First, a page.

Responding to Floods in Sri Lanka

February 16, 2011 by

Earlier this month, I was in Sri Lanka, a beautiful island off the coast of India, with pristine beaches and mist shrouded mountains. The sun soaked beaches of Bentota on the western coast of Sri Lanka belied the reality that the country was facing its worst natural disaster since the Asian tsunami in 2004. Since January, due to heavy rains the eastern coasts of the country has experienced massive flooding. According to the Disaster Management Center over 1.2 million people have been affected, with the areas of Ampara, Batticaloa, Polonnaruwa, Anuradhapura and Trincomalee being the worst affected.

More worrying is that these regions are crucial for paddy cultivation, and due to the floods over a third of the paddy crops have been destroyed. Officials estimate that Sri Lanka will lose over one million tons from its upcoming paddy harvest. The resulting food insecurity brings an additional grim dimension to the situation.

There has been a stark contrast between the response to this crisis and the tsunami in 2004. Despite the scale of the damages, coverage of the crisis was minimal in western media and the emergency response has been slow. According to Oxfam, only US $11,6 million has been received toward the flood response; not enough to counter the long term food security concerns of the country. Oxfam, World Vision, Save the Children and AmericaCares are some of the humanitarian organizations, in addition to BRAC, engaged in emergency response.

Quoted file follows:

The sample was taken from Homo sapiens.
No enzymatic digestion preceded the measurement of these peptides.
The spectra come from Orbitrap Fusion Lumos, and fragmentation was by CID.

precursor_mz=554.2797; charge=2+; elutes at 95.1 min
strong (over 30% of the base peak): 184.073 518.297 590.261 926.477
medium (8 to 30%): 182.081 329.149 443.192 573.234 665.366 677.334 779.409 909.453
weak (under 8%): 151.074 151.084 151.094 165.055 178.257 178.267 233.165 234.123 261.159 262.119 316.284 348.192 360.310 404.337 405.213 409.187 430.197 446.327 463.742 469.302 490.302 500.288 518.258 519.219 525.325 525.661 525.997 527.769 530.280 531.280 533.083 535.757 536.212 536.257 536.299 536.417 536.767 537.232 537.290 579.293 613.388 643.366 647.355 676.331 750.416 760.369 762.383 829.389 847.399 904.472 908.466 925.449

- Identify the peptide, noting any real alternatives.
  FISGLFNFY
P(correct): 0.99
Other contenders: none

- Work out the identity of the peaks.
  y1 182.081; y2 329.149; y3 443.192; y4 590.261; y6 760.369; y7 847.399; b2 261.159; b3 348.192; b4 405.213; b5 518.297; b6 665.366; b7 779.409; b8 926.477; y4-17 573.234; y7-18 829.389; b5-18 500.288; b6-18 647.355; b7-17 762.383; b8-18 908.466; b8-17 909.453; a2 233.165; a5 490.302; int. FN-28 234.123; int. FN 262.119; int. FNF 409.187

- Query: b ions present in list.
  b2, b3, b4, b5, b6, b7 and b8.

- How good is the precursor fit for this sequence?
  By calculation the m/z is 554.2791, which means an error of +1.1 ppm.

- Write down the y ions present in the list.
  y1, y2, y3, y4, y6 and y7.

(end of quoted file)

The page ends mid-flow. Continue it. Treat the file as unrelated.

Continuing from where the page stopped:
BRAC entered Sri Lanka in 2005 to address the immediate needs of the tsunami-affected populations. BRAC provided safe drinking water by installing tube wells, set up latrines to promote sanitation, provided medical support to the injured, and started a livelihood program to help rehabilitate the tsunami victims. BRAC is once again playing a critical role in emergency response and rehabilitation by launching in program to restore the livelihoods of the flood affected people in the Eastern and North Central provinces by supporting them with agricultural support, safe drinking water and providing materials to the affected students. The program’s main objective will be to reestablish livelihoods and food security in the Ampara, Batticaloa, Polonnaruwa, Anuradhapura and Trincomalee districts.